Rich Rodriguez is not your typical head football coach in the Big Ten. Born and raised in West Virginia, Rodriguez spent all but three years of his life in the state where he was a locally-produced hero before shunning his roots for the pressure-packed Big Ten and the 100,000+ fans who fill the “Big House” in Ann Arbor, Michigan on Saturdays. He also brings with him a culture-shocking, aggressive, attacking, spread-option offense with a mentality that the conference has never seen.
To date, just two seasons into his career, it hasn’t worked. Michigan is 8-16 under Rodriguez. 2010 will be a crucial year for the program, as Rodriguez spent his first two seasons focused on getting the players he needs to win. Now, he will need to do that.
With a pending NCAA investigation into practice habits, a clear divide among alumni supporters and a spotlight infinitely bigger than the one shining on him when he once had Pac-Man Jones and Chris Henry on the same team, coaching football isn’t necessarily Rodriguez’s only concern as we enter Spring practice. But it is all he wants to talk about.
Rich Rodriguez joined WDFN in Detroit to discuss Spring practice, early enrollment by freshman, turning around the program, the importance of competition, and his incoming recruiting class.
On what he’s looking for in Spring practice:
“We gave our players five kind of main goals. One of them is to improve their fundamentals and learn their positions. The other one as for the players is to prove that they can win – that we can win with them playing. At that’s very important for our young guys. There are guys who red-shirted or who were injured so this is a very important Spring for them.”
On the advantage to freshman to enroll early:
“It’s certainly going to be beneficial to them – not only from what they are going to do in Spring practice, but to have them have six or seven more weeks in our strength and conditioning program. It helps them make some advances. But they are going to learn so much in these 15 practices. We tell them that it’s a bonus to play here. We don’t expect them to be ready to play or start after Spring practices, but at the same time it is a great proving ground for them. I don’t put too much on them because we have to remember that they are still true freshman and are supposed to be in high school right now. We’re excited that they are here and that they are going to have a few practices to show themselves this Spring.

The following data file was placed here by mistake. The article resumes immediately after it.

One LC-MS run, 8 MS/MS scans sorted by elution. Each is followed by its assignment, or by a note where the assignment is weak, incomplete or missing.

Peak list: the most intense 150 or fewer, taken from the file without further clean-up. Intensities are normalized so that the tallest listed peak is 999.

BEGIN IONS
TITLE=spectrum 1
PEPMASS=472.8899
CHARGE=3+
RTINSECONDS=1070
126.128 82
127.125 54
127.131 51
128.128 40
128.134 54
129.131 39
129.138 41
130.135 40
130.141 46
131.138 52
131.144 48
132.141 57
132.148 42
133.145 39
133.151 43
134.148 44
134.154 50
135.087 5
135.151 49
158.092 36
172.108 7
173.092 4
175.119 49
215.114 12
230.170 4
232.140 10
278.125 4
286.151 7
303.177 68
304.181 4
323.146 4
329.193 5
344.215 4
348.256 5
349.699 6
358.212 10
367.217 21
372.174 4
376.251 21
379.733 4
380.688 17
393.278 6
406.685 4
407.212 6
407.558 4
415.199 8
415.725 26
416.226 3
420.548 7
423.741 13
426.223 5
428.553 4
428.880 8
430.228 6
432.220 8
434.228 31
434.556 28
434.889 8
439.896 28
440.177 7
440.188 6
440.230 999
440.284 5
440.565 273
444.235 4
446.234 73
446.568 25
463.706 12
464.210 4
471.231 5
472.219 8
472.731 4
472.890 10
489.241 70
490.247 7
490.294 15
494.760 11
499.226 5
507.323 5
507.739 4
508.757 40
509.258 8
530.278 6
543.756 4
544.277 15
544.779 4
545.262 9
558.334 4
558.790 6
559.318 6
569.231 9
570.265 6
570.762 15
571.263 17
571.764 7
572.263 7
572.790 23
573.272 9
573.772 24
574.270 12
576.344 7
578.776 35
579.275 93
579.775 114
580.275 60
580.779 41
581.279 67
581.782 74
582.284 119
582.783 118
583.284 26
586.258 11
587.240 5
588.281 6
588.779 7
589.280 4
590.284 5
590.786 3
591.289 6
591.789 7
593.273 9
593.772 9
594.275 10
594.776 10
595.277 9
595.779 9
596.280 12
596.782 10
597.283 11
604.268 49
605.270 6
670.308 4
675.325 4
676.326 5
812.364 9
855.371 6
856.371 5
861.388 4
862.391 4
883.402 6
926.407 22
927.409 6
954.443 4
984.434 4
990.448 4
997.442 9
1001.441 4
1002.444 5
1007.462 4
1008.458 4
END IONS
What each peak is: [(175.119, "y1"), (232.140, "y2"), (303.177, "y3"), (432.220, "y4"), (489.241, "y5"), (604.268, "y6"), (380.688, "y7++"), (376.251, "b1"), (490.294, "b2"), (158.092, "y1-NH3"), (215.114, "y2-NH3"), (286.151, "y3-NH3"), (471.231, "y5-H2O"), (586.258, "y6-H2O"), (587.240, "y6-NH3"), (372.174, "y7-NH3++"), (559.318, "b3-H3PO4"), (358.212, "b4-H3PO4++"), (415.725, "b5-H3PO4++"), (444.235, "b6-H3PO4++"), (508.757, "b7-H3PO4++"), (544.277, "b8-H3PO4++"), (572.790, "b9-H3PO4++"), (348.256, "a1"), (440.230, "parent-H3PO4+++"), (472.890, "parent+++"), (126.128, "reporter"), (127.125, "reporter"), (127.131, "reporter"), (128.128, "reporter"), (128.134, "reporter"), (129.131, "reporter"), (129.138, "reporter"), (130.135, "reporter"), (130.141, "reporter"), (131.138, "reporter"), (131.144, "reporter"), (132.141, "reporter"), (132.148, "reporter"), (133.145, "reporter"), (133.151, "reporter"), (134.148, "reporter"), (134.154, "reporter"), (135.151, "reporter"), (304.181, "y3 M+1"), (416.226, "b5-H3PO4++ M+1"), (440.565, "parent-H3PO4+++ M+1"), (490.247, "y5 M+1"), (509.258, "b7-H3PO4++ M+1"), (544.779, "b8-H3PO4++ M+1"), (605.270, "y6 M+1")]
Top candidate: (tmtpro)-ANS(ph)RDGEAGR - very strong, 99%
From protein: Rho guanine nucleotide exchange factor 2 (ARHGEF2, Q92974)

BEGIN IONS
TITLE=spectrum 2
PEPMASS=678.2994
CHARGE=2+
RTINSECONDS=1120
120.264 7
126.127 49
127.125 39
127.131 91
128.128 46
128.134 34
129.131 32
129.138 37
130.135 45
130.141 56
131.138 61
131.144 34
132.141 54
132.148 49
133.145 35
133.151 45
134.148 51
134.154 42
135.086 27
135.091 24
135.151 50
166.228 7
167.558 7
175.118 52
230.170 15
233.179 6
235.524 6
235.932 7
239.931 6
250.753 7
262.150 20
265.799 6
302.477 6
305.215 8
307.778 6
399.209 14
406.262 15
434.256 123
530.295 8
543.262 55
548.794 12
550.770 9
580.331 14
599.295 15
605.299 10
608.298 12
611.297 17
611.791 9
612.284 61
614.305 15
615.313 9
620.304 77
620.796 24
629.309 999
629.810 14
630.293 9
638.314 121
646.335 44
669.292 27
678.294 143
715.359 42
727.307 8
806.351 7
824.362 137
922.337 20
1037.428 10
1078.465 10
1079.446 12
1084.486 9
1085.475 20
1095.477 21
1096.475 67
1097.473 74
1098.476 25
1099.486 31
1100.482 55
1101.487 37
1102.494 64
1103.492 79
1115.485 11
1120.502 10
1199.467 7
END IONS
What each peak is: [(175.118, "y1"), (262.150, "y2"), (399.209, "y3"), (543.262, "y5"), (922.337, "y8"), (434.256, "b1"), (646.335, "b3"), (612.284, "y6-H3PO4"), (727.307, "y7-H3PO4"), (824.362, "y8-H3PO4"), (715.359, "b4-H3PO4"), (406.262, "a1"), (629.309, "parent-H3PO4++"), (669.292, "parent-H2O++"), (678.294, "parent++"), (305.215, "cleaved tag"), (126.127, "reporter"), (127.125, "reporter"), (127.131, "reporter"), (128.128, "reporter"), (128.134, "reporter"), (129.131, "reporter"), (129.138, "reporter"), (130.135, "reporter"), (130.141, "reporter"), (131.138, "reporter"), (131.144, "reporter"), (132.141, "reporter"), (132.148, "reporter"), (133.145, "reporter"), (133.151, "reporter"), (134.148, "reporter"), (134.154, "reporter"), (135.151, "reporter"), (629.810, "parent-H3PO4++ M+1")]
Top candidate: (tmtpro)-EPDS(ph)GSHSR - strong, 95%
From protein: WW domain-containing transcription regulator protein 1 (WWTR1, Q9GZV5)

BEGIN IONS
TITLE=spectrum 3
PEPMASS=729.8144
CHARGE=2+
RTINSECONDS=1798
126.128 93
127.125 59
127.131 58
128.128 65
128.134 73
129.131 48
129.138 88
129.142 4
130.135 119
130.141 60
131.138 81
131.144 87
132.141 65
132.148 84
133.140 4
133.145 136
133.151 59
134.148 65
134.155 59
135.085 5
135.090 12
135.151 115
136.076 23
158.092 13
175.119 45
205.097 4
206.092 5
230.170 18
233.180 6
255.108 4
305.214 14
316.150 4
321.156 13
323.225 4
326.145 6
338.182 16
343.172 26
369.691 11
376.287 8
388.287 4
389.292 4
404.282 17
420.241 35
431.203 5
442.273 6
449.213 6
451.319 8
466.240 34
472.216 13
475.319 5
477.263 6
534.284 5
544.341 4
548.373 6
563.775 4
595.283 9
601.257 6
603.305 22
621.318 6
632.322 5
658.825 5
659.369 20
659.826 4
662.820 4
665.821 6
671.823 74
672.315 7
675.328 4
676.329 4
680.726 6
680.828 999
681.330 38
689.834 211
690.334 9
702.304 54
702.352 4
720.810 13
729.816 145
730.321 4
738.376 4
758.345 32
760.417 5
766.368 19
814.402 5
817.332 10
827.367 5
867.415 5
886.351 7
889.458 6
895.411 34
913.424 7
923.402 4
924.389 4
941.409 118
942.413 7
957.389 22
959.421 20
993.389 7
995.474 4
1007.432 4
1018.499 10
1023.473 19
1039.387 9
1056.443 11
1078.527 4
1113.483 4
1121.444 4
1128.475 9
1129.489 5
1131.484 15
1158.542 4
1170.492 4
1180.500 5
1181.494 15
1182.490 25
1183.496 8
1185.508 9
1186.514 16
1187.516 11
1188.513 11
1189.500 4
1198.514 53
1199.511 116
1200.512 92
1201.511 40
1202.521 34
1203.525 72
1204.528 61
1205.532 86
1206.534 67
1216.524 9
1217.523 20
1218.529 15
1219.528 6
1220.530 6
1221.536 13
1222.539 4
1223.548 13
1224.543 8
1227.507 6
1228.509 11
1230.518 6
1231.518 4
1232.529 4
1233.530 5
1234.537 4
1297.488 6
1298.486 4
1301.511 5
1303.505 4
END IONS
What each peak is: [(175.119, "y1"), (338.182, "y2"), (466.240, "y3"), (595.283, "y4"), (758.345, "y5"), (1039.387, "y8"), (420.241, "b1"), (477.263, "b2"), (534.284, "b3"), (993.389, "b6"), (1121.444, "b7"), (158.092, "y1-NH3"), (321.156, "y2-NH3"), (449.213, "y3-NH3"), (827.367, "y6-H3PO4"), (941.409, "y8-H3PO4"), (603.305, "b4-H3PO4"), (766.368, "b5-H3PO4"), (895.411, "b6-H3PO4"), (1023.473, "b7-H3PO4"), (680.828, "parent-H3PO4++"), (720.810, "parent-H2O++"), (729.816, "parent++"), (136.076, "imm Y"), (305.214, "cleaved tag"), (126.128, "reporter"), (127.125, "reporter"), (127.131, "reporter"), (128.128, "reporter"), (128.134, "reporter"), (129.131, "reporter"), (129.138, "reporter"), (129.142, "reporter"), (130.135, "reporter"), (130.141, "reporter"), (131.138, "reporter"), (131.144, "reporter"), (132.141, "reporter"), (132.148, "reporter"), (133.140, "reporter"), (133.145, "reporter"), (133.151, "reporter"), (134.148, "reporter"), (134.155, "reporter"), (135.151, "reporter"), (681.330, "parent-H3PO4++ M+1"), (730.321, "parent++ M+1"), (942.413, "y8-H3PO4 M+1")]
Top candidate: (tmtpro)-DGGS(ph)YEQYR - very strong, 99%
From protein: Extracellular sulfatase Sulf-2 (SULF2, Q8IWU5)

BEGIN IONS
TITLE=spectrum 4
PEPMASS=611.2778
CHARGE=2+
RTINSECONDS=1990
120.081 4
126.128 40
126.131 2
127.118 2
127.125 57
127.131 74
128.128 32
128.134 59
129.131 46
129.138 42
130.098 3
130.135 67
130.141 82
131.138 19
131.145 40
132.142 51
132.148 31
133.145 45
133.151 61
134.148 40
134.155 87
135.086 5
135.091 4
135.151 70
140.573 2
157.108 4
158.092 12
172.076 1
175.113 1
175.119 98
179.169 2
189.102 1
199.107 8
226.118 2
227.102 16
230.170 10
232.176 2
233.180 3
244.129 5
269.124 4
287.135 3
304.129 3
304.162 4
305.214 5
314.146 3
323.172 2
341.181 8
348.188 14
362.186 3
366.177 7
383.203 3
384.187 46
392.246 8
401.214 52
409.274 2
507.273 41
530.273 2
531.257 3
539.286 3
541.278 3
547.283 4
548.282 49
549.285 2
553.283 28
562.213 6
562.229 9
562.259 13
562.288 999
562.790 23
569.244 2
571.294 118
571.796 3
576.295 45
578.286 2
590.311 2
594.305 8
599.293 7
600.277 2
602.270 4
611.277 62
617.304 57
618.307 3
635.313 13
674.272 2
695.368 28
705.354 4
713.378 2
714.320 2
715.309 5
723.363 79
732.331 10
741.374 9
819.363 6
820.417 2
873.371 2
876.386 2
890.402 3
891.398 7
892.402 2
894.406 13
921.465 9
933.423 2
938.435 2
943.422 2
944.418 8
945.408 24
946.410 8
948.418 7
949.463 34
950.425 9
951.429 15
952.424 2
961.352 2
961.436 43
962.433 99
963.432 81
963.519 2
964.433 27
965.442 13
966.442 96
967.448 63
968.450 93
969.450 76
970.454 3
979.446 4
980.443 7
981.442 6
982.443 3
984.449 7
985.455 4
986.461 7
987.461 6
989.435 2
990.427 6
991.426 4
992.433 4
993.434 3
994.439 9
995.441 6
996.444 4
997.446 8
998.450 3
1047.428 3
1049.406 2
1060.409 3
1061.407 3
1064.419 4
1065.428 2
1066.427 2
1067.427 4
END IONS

On what it takes to win after disappointing first seasons:
“We think about it every day. I know our fans do as well. I’m obsessed. I think our staff and our players are obsessed with it too. We know the last two seasons have not gone the way that anyone would like. At the same time, we have made some progress and put the foundation down. Now we are ready to start get going with more wins. It’s important to us to understand the process we are going to go through. I don’t want the players to have a certain number of wins in mind. I want them to go through the winning process of how they prepare every day and how they do the things each and every day to make themselves successful. As coaches we got to give them the tools to do that. I think we have and I think the better times are coming because the guys are growing up and understanding that process.”
On the importance of competition to the improvement of the defense:
“Offensively last year we made some steps because we had some competition. Defensively we did not make as many steps. But we are going to have more competition and I think we can play at a higher level defensively this fall because we are going to have more numbers there – more scholarship numbers. We are going to be young. Some of those freshman and sophomores are going to have to play and play at a high level for us. But we are going to have some bodies there that are competing and I think our guys are anxious to prove themselves.”
And on the incoming, highly-ranked recruiting class:
“We think we met our needs. As I mentioned before, we had some needs defensively at all three levels – line, linebacker and secondary – and we think we met our needs. The other part we were looking for is to have guys that are athletic and competitive. I think that’s important for us to have those guys who can play multiple positions, but are so competitive that they will do whatever we ask them to do at whatever position. The guys, especially the defensive guys that we brought in, are guys that can play multiple positions. As they learn in the program and learn the system, as coaches we need to teach them multiple positions. That way our depth is better. And I think that’s going to be the case.”